They had a competition not so very long ago on, I think, BBC Radio 2, to discover the best song of modern times, and it was won by John Lennon's "Imagine". There was also another opinion poll not so very long ago, conducted solely among music critics and pop pundits, to discover what was the worst song of modern times. It was won, by some distance, by John Lennon's "Imagine".
It's enough to make you blink. It quite often happens that something iconic falls from grace, but it isn't quite so common that the same iconic thing can be seen as the best ever and the worst ever, as both beyond criticism and beyond the pale. In the case of a song like "Imagine", it may be that it was highly overvalued to begin with, and the critics stepped in to send the clapometer swinging violently too far the other way, but even so...
The same thing may well be about to happen to another modern icon - to the drunken cherub, the magic-weaving Welshman, the layabout of Laugharne, Dylan Thomas. A new life has just come out, written by Andrew Lycett. It was reviewed in The Sunday Telegraph by Jonathan Bate, the well-known Shakespeare scholar. And Bate said that he came to this life hoping that his view of Dylan Thomas as a dreary Welsh windbag would be upgraded. He came away from it disappointed. "To some of us," he says, "it is mind-boggling that a poet so bad should have been praised so highly." Not an overrated poet, you notice. Not patchy, or variable. Simply bad.
Now, many people consider Dylan Thomas to be one of the great lyricists of modern times. So how can (rather like Lennon's "Imagine") the same writer be very great and very bad?
Well, thinks Bate, it may be because after the dry austerity of TS Eliot, top dog in the 1930s, the poetry-reading public thirsted for garrulity and colour and a bit of magic, and they certainly got it in Dylan Thomas's swirling cloak of many metaphors. "Eliot himself was reacting against the Victorians, such as Algernon Charles Swinburne, of whom Dylan was the 20th-century equivalent: all sound and fury signifying nothing."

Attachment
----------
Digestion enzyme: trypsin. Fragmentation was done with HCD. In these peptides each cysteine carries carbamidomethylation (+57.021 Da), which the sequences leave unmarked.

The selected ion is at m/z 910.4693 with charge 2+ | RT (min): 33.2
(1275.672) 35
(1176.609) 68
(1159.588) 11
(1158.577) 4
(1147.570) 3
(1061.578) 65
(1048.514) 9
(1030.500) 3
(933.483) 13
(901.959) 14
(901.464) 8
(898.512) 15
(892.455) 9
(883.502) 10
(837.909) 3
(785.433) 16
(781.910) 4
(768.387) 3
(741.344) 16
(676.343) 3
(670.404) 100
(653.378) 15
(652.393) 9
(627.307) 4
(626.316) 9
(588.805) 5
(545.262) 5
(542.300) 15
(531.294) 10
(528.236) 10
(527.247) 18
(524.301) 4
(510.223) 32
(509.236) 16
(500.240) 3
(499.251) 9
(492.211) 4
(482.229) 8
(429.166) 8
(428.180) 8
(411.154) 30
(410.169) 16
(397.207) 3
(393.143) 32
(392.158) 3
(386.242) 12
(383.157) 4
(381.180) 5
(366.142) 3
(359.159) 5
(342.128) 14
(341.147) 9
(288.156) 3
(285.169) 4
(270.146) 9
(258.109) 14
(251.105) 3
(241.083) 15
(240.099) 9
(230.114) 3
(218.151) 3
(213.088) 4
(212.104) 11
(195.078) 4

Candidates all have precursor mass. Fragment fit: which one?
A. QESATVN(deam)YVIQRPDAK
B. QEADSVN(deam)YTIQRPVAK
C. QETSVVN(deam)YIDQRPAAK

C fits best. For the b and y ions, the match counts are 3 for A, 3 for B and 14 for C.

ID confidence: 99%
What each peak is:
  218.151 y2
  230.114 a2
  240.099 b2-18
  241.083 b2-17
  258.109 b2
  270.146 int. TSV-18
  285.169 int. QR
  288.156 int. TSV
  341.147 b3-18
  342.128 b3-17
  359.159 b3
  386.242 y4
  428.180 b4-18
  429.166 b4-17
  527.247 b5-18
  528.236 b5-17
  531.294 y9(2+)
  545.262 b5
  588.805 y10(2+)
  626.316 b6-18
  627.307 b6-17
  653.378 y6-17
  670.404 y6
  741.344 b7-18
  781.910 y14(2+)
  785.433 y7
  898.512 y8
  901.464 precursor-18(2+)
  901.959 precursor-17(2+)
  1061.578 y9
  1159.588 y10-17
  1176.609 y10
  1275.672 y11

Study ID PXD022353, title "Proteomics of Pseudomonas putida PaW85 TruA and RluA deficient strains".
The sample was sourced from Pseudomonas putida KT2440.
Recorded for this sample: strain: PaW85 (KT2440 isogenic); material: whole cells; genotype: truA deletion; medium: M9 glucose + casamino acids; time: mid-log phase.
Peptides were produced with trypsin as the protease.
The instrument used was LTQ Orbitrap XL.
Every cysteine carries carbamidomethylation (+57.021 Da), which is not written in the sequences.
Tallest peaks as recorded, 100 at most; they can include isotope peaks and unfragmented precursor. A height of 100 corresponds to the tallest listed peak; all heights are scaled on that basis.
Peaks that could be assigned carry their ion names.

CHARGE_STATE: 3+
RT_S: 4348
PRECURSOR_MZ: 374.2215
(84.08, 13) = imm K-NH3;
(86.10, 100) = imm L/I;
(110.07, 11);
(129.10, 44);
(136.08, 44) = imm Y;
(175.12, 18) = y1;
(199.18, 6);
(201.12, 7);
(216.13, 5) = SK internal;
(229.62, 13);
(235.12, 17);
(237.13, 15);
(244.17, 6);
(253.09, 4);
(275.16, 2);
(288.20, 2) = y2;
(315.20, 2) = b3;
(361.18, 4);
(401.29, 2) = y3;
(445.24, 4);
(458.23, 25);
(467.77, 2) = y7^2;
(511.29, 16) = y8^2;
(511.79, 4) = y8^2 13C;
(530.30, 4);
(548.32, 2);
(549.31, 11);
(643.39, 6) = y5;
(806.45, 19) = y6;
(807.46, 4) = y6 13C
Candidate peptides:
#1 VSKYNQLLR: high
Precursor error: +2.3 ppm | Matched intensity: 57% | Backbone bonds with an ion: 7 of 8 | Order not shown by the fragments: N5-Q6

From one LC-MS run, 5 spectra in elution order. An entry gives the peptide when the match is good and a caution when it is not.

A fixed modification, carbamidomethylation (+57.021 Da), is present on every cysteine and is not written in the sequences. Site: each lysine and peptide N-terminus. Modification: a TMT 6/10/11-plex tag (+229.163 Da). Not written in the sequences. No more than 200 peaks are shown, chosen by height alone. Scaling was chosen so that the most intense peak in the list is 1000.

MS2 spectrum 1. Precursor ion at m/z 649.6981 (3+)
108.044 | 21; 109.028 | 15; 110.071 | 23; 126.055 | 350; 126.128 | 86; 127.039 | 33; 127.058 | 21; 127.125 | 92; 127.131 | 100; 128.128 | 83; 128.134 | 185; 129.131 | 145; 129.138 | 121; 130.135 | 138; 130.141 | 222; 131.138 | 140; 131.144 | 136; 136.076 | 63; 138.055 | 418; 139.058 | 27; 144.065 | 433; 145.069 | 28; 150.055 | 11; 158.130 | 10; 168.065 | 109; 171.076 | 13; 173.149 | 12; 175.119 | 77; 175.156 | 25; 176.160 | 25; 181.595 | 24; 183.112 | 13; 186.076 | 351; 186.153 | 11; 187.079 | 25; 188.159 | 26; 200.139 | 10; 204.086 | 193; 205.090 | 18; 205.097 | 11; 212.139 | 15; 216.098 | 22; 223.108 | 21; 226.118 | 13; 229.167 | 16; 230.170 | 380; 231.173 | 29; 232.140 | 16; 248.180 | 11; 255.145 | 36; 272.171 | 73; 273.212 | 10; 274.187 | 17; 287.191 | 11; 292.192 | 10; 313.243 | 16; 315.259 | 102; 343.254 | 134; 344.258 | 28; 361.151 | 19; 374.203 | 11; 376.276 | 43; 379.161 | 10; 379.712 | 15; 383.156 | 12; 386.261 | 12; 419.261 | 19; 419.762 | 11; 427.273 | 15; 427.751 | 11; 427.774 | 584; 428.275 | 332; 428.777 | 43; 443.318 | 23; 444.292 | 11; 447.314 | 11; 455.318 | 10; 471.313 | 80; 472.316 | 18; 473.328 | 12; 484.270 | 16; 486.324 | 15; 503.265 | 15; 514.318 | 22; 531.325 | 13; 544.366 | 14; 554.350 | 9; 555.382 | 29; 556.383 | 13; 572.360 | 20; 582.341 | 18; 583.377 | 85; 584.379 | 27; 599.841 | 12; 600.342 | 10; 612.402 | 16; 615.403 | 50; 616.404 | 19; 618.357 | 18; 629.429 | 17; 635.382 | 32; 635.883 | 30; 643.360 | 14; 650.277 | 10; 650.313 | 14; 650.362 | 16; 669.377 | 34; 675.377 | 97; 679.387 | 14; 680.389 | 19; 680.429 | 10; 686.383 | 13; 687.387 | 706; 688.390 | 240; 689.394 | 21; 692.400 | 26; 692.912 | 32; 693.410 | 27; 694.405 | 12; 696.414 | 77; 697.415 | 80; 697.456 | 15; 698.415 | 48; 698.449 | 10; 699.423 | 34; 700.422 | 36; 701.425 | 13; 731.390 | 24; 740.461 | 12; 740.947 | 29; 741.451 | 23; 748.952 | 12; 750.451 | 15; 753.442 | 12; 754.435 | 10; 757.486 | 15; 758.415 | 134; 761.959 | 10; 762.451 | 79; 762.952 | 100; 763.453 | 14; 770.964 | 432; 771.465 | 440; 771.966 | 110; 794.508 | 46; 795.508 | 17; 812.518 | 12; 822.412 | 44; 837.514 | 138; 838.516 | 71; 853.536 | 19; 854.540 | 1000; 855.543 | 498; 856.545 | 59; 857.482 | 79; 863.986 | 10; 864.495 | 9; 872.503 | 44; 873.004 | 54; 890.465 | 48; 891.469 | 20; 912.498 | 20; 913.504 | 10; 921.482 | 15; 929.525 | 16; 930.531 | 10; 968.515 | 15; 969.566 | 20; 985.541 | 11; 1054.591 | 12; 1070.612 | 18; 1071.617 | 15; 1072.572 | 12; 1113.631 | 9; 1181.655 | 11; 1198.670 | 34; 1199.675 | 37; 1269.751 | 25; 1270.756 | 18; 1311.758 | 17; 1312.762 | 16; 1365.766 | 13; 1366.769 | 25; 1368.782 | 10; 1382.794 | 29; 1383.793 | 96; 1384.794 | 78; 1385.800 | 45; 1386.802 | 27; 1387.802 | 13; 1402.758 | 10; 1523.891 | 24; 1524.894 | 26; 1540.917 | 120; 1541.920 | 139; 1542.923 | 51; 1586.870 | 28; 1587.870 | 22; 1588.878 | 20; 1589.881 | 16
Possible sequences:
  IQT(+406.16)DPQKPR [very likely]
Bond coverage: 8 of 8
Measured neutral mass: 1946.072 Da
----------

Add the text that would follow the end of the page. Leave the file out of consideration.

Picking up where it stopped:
I have a sneaking sympathy for Bate's standpoint. I had to study Under Milk Wood at school, and I thought then and think now that it was a comic dramatic gem. I think that some of Thomas's shorter prose pieces are very effective. But whenever I venture into his poetry, I am baffled. The shapes and sounds are indeed very pretty, like autumn leaves floating on a pond, but when the abstract patterns clear and the ripples go still, you can see there is nothing underneath. Thomas is like a conjuror, moving his words so fast that he conceals the absence of any reality.
The only time I dared to say this, it was not in the wisest of places. I was taking part in a literary event in Swansea, and I put forward the playful but serious idea that Dylan Thomas's real talent was for comedy, not for poetry, and that Under Milk Wood would last long after his lyrics had lost their shine. The crowd turned, if not ugly, at least bad-looking. There was a grim hissing and a hostile sound of dissent throughout the hall, which took me quite by surprise in its sincerity. After all, if I got up anywhere in England at a literary do, and said that Larkin's poetry was neither here nor there, but his jazz criticism was here to stay, or that Betjeman's architectural writing was what really mattered, people might scratch their heads or even laugh, but they wouldn't get upset.
I guess it's because Dylan Thomas is such a commanding figure in the post-war Welsh literary trophy cupboard. Take him away, and who else is there of stature? Ask people to name a famous modern Welsh writer apart from Thomas, and who would they go for? Attack Thomas and what do you expect? A tribal response, that's what. So please, if you don't like what I have said about Dylan Thomas, feel free to drop a line to Jonathan Bate.